Just yesterday I broke down the year's most Overrated Films and now I want to to turn my attention to the more surprising and lesser known titles that proved to be worthwhile watches. As always, when you conjure up a list of this kind, it's important to outline the specific criteria that's used to determine the rankings. Below is a description of the factors I use to measure and classify a movie as underrated:
Criteria: The two most heavily weighted components I use are awards season recognition and box office totals. If a movie sneaks a Globe or SAG Nomination, sorry but it won't be on this list (i.e. Captain Fantastic and The Edge of Seventeen). Also, I try to identify movies that struggle to push $10 million at the box office. And although it's rare, my final assessing tool is recognizing a film that's been undeservedly panned by critics.
#5. Green Room
Jeremy Saulnier delivered a gem of a debut effort with the revenge thriller Blue Ruin. His mildly anticipated follow up, Green Room, happens to be one of the bigger names on this list. The film follows a hardcore punk band who accepts an impromptu paying gig in the middle of their tour. They venture deep into the pacific northwest and, after entertaining an audience at a neo-Nazi bar, they witness a murder and are forced to fight for their survival. Raking in a mere $3.2 million at the box office and starring the late Anton Yelchin, Imogen Poots and Patrick Stewart, Green Room is a grisly and visceral thrill ride that's guaranteed to entertain a select audience.
#4. Blue Jay
Alex Lehmann's emotional festival darling, Blue Jay, opened in only 3 theaters nationwide and tallied just shy of $22,000 in ticket sales. Nonetheless, this heartbreaking story of high school sweethearts (Sarah Paulson and Mark Duplass) who unexpectedly reunite for an evening of memories, both joyous and painful, possesses a rare tenderness. Filmed in a fitting black and white style, Blue Jay is a remarkably-acted feature that proves the filmmaking mantra, "less is more". Lehmann's work stands as a clear achievement despite lacking the proper audience it deserves.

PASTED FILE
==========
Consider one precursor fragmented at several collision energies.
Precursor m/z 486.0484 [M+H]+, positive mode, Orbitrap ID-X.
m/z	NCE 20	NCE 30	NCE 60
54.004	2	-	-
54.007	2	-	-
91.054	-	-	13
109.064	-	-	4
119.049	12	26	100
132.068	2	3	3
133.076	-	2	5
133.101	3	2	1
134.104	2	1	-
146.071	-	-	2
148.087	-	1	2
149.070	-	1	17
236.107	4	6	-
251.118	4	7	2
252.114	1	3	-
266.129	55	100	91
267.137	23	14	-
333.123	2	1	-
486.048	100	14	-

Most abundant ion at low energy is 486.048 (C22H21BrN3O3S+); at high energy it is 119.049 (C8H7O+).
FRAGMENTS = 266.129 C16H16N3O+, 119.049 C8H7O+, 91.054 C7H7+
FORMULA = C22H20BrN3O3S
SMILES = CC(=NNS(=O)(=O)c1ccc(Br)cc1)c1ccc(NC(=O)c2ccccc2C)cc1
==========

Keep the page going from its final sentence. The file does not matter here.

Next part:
Rebecca Hall has long been an overlooked actress within the industry, yet she continues to churn out valiant performance after valiant performance. But none could have been as emotionally taxing as her most recent dive into madness with Antonio Campos' biopic Christine. Hall stars as the title character, Christine Chubbuck, a bipolar 1970s news reporter struggling to handle the pressures of her personal and professional situations and does the unthinkable by performing a television first. Christine failed to earn even $300,000 at the box office, but Hall's haunting turn is a true testament to her phenomenal acting skills in this gripping character study.
It's to be expected that you'll find overlap within my Most Underrated and Top 10 Films of the Year lists. 2016 has been no different as Atom Egoyan's revenge drama, Remember, undoubtedly finds its way on both lists. Academy Award Winner Christopher Plummer offers a brilliant performance as Zev, a retirement home resident beginning to experience stages of dementia. Yet, as Zev is reminded by a friend at the home of their pact, he escapes and sets out on a vengeful mission to execute the Nazi prison guard who killed both of their families at Auschwitz when they were children. Remember works phenomenally as a dramatic thriller and serves up one of the finest closing scenes in recent memory. Despite the film's minuscule $1.2 million box office total, Egoyan's latest is worthy of a much wider audience.
#1. Don't Think Twice
Remember isn't the only film primed to line up with my Top 10 of 2016, Mike Birbiglia's unforgettable indie comedy, Don't Think Twice will definitely find its way there as well. Even boasting the largest box office tally on the list ($4.4 million), this exceptional effort stands above all the others in terms of quality and effectiveness (as demonstrated by its near-flawless 99% rating on Rotten Tomatoes). Don't Think Twice follows a close-knit improv comedy group living in NYC whose members are forced to experience the cutthroat and competitive world of professional comedy as they look to advance their careers. The film wonderfully utilizes a biting sense of realism and genuine humor to stir up one of the year's most notable achievements. Character development is extremely vital to writer, director and co-star, Mike Birbiglia's, humanistic endeavor, so much so that it reminds the audience how rewarding it can be when constructed within a comedic tone. Don't Think Twice is one film you won't want to miss.